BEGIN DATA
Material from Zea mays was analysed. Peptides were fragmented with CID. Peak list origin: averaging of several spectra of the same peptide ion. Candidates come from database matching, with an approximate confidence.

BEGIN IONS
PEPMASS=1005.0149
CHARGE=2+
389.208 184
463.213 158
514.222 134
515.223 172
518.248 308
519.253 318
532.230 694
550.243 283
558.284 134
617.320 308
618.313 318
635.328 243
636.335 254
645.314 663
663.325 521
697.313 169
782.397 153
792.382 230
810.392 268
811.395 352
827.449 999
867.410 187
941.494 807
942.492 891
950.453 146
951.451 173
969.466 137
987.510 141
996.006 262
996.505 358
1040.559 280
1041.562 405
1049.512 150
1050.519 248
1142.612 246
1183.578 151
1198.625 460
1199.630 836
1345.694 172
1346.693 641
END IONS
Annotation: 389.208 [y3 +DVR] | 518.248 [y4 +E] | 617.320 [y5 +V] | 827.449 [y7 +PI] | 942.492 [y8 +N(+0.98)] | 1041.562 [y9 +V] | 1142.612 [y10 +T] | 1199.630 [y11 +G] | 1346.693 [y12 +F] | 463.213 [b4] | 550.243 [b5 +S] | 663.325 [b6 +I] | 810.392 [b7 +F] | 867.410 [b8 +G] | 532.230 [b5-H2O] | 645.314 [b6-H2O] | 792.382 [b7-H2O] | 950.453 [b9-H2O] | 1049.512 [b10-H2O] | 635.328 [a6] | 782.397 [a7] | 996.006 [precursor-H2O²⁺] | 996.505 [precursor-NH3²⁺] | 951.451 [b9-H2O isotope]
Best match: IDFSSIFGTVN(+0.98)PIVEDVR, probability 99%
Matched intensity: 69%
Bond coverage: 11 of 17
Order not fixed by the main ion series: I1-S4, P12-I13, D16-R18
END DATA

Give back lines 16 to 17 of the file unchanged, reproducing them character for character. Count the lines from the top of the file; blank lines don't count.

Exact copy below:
635.328 243
636.335 254